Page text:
J. Scott Applewhite/AP
President Barack Obama calls on Senate Republicans to halt a filibuster and allow a vote on new campaign finance disclosure requirements.
With the mid-term elections one day closer, President Barack Obama on Monday tried to raise the heat on congressional Republicans by accusing them of standing in the way of Democrats' attempts to bring greater disclosure to campaign financing and advertising.
The White House has signaled that it intends to frame the coming election as a choice between what Democrats assert is the progress they've wrought for Americans versus the alleged regressiveness of Republicans.
To that end, the president spoke in support of the DISCLOSE Act. Democrats are pushing legislation they say would bring more transparency to the financial backers of campaign ads. Senate Democrats plan a Tuesday vote to try and end a Republican filibuster.
The bill is a response to the Supreme Court's decision in the Citizens United case in which a sharply divided court knocked down as unconstitutional restrictions against companies and unions directly financing political ads.
So the House has already passed a bipartisan bill that would change all this before the next election. The DISCLOSE Act would simply require corporate political advertisers to reveal who's funding their activities.
So when special interests take to the airwaves, whoever is running and funding the ad would have to appear in the advertisement and claim responsibility for it, like a company CEO or the organization's biggest contributor.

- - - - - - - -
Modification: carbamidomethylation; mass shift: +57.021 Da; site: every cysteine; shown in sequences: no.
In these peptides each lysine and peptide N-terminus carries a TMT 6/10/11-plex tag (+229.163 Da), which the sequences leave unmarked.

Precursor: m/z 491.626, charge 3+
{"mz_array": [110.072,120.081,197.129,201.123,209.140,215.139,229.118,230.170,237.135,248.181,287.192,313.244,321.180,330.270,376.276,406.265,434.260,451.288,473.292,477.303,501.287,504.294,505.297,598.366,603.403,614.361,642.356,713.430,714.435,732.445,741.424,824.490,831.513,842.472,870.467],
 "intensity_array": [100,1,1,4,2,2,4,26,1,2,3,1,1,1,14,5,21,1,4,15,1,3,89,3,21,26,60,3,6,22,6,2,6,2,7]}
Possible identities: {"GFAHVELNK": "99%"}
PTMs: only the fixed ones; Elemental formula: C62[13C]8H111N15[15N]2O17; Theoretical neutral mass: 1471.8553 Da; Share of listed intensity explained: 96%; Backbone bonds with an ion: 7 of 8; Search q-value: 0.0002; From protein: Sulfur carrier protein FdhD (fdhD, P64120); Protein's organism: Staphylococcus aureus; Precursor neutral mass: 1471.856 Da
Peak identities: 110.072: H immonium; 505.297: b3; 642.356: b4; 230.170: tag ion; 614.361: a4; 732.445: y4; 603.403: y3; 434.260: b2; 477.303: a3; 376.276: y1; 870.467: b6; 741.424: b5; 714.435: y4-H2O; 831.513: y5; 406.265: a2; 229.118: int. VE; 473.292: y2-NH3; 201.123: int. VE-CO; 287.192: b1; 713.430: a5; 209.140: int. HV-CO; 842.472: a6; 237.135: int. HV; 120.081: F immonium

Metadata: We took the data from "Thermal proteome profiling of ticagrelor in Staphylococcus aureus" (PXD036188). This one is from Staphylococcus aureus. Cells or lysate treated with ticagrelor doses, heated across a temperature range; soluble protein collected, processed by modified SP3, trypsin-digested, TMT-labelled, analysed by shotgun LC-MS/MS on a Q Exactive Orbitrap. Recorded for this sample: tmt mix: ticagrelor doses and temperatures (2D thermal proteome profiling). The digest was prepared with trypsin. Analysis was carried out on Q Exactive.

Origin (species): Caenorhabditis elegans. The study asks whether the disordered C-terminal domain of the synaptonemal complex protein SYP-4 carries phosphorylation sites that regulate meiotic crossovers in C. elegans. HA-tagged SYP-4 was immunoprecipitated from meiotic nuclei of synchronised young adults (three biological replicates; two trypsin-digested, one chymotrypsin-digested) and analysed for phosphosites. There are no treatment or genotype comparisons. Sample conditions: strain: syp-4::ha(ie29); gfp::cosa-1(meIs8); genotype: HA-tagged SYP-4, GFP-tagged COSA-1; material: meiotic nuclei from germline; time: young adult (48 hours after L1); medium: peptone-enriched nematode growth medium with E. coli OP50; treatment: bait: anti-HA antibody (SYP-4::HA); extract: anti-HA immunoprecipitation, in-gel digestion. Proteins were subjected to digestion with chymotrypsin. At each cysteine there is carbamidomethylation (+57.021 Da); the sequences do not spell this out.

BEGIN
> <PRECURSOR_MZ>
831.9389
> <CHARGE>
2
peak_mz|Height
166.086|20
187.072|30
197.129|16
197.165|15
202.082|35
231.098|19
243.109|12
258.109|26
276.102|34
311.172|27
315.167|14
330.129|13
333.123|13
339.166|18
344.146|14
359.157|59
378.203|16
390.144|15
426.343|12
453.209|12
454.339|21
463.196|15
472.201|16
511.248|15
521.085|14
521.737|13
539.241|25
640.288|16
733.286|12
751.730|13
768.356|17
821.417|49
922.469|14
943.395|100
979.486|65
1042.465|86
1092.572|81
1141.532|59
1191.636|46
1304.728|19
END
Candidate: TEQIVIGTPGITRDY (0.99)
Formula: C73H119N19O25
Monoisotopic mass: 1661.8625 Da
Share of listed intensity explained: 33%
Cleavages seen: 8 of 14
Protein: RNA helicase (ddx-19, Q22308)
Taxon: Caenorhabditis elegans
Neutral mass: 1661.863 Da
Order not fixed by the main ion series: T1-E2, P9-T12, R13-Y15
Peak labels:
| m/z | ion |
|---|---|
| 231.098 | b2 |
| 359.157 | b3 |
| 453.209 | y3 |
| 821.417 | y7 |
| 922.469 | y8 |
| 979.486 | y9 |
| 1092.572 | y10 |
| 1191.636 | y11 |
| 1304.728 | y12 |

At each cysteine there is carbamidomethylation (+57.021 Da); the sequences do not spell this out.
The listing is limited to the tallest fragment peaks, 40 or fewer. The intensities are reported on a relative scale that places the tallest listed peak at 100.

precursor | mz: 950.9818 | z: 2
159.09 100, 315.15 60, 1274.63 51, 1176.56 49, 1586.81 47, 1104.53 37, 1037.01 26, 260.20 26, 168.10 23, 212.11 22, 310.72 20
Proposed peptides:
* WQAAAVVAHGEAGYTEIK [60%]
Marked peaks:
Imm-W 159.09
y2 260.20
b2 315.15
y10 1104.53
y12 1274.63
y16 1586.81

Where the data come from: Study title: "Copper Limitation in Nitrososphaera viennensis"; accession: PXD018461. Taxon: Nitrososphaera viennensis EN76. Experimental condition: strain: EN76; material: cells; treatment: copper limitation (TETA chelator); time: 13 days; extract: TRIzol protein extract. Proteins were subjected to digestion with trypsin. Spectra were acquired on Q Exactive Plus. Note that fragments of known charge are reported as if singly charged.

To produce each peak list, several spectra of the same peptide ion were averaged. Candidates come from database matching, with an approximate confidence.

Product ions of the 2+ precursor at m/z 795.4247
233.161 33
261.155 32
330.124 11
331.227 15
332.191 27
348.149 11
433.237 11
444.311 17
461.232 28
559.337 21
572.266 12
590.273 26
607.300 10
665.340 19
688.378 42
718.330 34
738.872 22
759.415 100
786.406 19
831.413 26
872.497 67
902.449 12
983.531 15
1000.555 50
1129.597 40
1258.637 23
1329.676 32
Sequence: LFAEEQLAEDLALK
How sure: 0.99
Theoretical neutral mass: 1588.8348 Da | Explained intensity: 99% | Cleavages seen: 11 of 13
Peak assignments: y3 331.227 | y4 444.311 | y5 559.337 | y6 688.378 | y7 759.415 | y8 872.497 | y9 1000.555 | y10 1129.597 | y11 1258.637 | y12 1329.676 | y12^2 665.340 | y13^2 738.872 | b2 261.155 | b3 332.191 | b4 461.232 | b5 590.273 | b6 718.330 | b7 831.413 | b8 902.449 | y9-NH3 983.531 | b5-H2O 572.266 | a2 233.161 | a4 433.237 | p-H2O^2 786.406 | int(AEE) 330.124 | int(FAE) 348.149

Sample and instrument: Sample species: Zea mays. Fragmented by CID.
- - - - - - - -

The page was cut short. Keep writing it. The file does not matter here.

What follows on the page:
And foreign-controlled corporations and entities would be restricted from spending money to influence American elections, just as they were in the past.
Now, you'd think that making these reforms would be a matter of common sense, particularly since they primarily involve just making sure that folks who are financing these ads are disclosed so that the American people can make up their own minds.
Nobody's saying you can't run the ads; just make sure the people know who, in fact, is behind financing these ads. And you'd think that reducing corporate and even foreign influence over our elections would not be a partisan issue.
But of course, this is Washington in 2010, and the Republican leadership in the Senate is once again using every tactic and every maneuver they can to prevent the DISCLOSE Act from even coming up for an up-or-down vote, just like they did with unemployment insurance for Americans who'd lost their jobs in this recession, just like they're doing by blocking tax credits and lending assistance for small-business owners. On issue after issue, we are trying to move America forward, and they keep on trying to take us back.
Republicans responded with their version of "It's the economy, stupid." Their strategy is to try and parry every attack from the president by reminding voters of how bad the economy is despite Obama's efforts to turn it around.
A statement from Senate Minority Leader Mitch McConnell:
“The mere suggestion that a bill designed to save politicians' jobs should take precedent over helping millions of Americans find work is an embarrassing indictment of Democrats' priorities. The DISCLOSE Act seeks to protect unpopular Democrat politicians by silencing their critics and exempting their campaign supporters from an all out attack on the First Amendment. In the process, the authors of the bill have decided to trade our Constitutional rights away in a backroom deal that makes the Cornhusker Kickback look like a model of legislative transparency.”